Theft Crime Common Questions
Theft crimes are not always as simple as stealing someone else's property. If you have been accused of theft, you would be best served by getting in touch with an attorney who can inform you of your rights and legal options. Our Fort Worth theft crime attorney can provide critical advice and representation if you are charged with theft.
The following are common questions regarding theft crimes in Texas. Contact the Law Office of A. Oliver Hassibi for further help.
Theft is any criminal offense occurring when a person takes another person's property without consent. Theft crimes can be either misdemeanors or felonies, usually depending on the value of the stolen property, the existence of a previous criminal record, and whether a weapon was used in the theft.
You could be subjected to several legal penalties such as imprisonment, court fees, fines, restitution, probation, and community service. The extent of your penalties will depend on the type of criminal offense you are convicted of.
There is no such thing as petty theft, but misdemeanor offenses can be equivalent. A Class C misdemeanor involves property under $50. A Class B misdemeanor involves property between $50-$500. A Class A misdemeanor involves property between $500-$1,500.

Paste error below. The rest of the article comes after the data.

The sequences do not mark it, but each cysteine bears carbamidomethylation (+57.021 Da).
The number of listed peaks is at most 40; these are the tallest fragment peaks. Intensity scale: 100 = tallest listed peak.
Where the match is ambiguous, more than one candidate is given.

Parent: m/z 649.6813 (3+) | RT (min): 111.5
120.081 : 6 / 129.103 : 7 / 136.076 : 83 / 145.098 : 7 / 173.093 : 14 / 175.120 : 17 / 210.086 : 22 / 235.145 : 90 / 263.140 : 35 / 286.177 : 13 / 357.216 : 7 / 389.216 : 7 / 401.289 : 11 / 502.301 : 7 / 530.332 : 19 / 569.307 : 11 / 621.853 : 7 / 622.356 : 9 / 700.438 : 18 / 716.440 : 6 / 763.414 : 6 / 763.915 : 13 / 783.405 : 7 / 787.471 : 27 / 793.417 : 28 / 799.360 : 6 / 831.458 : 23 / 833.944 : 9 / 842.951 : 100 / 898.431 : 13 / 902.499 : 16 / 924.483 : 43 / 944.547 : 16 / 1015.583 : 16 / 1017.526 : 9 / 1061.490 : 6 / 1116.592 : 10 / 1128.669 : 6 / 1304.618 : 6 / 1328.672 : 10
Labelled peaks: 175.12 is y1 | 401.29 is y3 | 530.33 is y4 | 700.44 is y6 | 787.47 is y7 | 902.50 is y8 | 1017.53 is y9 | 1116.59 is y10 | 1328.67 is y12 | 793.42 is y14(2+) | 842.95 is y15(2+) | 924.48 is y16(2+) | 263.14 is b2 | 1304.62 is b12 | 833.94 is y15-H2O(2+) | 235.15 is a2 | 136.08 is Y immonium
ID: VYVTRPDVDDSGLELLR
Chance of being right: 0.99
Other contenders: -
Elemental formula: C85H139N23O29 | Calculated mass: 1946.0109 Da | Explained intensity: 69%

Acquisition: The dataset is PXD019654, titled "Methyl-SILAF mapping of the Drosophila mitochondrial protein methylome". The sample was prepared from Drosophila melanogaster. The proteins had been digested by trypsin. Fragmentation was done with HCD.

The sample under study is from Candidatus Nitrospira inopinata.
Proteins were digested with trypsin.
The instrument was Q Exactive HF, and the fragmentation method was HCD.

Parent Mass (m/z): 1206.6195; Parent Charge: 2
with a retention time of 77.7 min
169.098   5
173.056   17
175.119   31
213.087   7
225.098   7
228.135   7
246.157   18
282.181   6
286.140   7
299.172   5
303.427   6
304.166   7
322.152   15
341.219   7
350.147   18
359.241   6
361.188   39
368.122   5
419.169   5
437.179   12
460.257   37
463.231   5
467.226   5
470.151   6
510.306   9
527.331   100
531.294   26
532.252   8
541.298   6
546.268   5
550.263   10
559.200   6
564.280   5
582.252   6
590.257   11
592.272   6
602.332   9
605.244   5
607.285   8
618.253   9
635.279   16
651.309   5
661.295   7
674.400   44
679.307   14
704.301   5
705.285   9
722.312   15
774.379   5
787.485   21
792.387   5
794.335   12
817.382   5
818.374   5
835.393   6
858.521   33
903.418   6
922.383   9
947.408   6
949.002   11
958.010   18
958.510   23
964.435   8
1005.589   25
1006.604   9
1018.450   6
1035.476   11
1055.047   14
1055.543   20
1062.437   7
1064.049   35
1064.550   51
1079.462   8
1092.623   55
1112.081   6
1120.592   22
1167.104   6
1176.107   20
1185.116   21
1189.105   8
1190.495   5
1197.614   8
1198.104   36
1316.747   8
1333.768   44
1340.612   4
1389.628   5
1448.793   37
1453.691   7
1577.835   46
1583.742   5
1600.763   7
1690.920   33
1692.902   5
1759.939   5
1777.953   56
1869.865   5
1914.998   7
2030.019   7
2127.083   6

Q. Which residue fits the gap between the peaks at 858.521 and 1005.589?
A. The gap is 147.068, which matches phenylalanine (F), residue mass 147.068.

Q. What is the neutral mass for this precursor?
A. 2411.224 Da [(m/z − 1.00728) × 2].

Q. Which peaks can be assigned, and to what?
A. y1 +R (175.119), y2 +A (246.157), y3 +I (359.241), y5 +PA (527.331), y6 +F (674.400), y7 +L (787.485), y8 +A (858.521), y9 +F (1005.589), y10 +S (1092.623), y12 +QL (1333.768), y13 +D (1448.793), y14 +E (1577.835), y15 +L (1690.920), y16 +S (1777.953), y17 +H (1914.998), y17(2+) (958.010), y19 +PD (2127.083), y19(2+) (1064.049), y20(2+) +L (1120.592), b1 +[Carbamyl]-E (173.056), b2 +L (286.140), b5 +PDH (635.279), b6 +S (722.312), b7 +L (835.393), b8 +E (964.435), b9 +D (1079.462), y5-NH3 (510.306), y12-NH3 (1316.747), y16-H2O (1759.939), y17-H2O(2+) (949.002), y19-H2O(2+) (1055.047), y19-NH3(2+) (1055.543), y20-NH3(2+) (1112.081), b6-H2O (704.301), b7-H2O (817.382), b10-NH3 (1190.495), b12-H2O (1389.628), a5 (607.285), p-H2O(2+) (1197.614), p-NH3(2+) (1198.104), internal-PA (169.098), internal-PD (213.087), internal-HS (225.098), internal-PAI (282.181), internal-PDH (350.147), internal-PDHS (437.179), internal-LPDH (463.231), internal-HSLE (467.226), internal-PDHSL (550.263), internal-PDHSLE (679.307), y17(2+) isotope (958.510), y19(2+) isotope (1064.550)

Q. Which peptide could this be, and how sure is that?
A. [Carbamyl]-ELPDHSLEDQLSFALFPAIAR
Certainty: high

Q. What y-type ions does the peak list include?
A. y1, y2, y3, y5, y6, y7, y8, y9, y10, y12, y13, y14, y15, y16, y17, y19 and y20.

Grand theft is taking someone else's property that is worth more than $500. This is usually charged as a felony offense and it carries more than a year of jail time for a conviction.
If you have been charged with a theft crime, representing yourself could put you at a significant disadvantage. You should instead call the Law Office of A. Oliver Hassibi for representation. He can vigorously defend you as he has done for other clients.
Deferred adjudication is an alternative to sentencing that can permit a defendant to avoid a conviction. It allows the judge to postpone or defer a guilty verdict for a period of time during which the defendant will be placed under community supervision or probation.
Successful completion of the supervision will cause the judge to discharge the defendant and dismiss the case. Deferred Disposition is for Class C offenses and is similar to adjudication except the defendant is not required to be on formal probation.
Rather, the defendant is given certain goals to meet during a short period of time if the preset goals are met, the case is dismissed.